EH Scott Radio Enthusiasts

The Fine Things are Always Hand Made

I am trying to help a friend who is working on a Philharmonic AM FM model. There are two bleeder resistors shown on the schematic of the tuner chassis. One has +250V on one end and multiple taps. The other has 17V on one end and multiple taps. Both have one end grounded. One of them may be the R1 listed as being a 125 ohm 10W resistor. The other one does not appear to be listed anywhere. Have any of you measured the resistances of the sections of both resistors and their total end-to-end values?

In the set being worked on, the defective resistor is in the circuitry where one end is connected to +250VDC. This resistor has no continuity to any of its connections end-to-end or either end to any of the taps. My friend says that he is afraid to dig into the insulation of the resistor as it is so tough and brittle he is afraid that he will shatter it if he forces scraping or probing into the tap area. The way he described the part, it sounds as if the connections are depressed or sunken into the surface of the ceramic body in such a way as to defy attempts to expose wire, scrape clean and resolder (if it is indeed a wire-wound type as we suspect). He said that just looking at the part it appears it could be a 20Watt resistor.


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The Clarostat B+ divider is 5K 50Watt. Most folks use a Ohmite adjustable with 3 slide taps. Each tap is adjusted to provide taps of 150, 125, and 100 Volts. The originals in all of the sets I have restored were ether open or leaking to ground making a racket on the output audio. If you look at my photos on this site I have many under chassis pics on restored scott's using this resistor.  Jeff

My AM/FM Philly had 2 taps not 3.  I took hundreds of underside photos so if you need them let me know.


Thanks for this information!  Do you know if the 50Watt resistor is considered to be R1?  On the schematic from the Information Archive it has no R designation at all. Or is the resistor shown with multiple taps connected to +17VDC considered to be R1 since it is a 10Watt resistor instead of a 50Watt resistor?

In the sets that have a bleeder resistor with only two taps is there a separate resistor that handles power to the distribution line(s) of the schematic showing a resistor with three taps? Or, which voltage line was deleted?

I note that there is not a separate schematic in the Information Archive for the LW/AM/SW only models. I imagine that Scott did produce such a schematic for model versions without FM, but they did not survive to posterity.

I have started modifying the existing schematic from the Information Archive to simplify details in it and show vacuum tubes in more modern format to make work easier. This is a considerable task. Removal of the arc jumpers across other lines being crossed at right angles reduces a lot of clutter in the schematic. I am surprised that Riders did not modernize the schematics from Scott when they produced the versions in their documentation. There is a tendency to avoid extra work - we are often guilty of that.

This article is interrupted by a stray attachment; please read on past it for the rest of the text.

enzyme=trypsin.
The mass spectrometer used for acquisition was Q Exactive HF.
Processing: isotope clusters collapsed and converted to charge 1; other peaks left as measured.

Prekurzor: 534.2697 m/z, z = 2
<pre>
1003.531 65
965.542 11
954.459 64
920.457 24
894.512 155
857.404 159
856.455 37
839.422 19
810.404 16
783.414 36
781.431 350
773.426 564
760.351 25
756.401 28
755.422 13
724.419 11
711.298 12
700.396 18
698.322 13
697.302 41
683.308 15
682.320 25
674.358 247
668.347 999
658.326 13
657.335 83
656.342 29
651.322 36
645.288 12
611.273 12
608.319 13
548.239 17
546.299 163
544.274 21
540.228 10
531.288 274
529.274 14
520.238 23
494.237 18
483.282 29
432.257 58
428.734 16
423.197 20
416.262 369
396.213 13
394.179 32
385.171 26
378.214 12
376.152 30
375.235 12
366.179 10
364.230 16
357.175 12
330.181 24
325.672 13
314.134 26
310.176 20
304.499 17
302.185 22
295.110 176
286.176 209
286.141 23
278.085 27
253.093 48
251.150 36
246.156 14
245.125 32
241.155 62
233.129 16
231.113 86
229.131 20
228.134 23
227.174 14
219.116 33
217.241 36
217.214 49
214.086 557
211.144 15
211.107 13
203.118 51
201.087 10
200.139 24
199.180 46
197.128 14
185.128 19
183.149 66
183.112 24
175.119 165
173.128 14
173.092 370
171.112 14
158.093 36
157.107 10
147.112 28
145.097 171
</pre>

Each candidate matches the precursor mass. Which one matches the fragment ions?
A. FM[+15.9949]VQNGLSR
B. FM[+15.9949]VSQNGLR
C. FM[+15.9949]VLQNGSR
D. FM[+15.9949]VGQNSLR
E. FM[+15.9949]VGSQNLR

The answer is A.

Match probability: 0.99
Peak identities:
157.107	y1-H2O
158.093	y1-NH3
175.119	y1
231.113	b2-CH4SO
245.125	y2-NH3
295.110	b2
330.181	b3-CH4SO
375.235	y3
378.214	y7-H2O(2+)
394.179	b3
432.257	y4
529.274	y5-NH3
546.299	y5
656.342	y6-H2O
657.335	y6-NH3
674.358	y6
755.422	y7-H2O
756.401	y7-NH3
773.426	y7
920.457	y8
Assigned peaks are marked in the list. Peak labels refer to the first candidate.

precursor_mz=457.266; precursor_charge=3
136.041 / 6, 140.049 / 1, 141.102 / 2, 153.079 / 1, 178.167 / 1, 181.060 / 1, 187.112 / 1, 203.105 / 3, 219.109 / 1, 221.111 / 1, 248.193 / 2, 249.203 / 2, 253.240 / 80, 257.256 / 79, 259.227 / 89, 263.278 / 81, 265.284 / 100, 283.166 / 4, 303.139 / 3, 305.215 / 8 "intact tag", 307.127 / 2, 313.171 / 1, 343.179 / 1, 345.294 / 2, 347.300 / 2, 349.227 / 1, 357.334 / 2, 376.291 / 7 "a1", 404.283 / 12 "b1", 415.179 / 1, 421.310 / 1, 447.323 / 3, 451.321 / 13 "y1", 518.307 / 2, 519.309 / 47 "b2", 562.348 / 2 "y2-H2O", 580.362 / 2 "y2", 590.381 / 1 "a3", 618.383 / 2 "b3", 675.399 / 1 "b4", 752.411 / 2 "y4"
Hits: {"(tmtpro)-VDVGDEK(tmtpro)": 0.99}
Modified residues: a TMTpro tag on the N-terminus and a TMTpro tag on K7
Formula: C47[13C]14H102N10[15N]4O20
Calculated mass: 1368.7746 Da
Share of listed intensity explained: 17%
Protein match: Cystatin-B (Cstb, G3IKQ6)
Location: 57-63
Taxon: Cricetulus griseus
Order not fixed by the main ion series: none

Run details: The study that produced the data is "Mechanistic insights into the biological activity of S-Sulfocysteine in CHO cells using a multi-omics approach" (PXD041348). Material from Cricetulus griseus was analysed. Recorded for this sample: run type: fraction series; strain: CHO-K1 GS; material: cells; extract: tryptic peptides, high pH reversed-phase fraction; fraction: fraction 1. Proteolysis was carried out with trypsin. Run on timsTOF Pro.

The schematic that I have shows 2 taps on the B+ divider, 125V and 100VDC. The other clarostat divider is the bias divider. The top of the bias divider has -27VDC and is mounted adjacent to the B+ divider. I have not found it necessary to replace one so I can't help you there. I have an original scott schematic and there are no component numbers on it.


Thanks for that additional information about the bias divider. On the schematic from the Information Archive the hand written voltages had the maximum voltage looking like positive 17V, since the negative symbol was shown following the voltage notation instead of preceding it. The version schematic I am looking at is dated April 4, 1939. If the bias resistor is R1 then its value end to end is 125 ohms and the schematic parts list says it is a 10W resistor.

The total current through the 5K bleeder resistor should be .050A which would indicate that the resistor dissipates 12.5 watts of power as heat. A 20W resistor would probably be OK, but a 50W resistor should be operating pretty cool and not be stressed at all.


This is from the Riders Manual regarding the Bias Divider.

Green -28VDC 260 Ohms to GND

Green Black Tracer -15VDC 148 Ohms to GND

Green Red Tracer -6VDC 60 Ohms to GND

Red Yellow Tracer -4.5VDC 50 Ohms to GND

Black Green Tracer -3VDC  40 Ohms to GND

The resistors were encased in Bakelite before being installed in the metal jacket.  Ohms law would put the power dissipated by the bias resistor at 3 watts that's why so few failures in that puppy.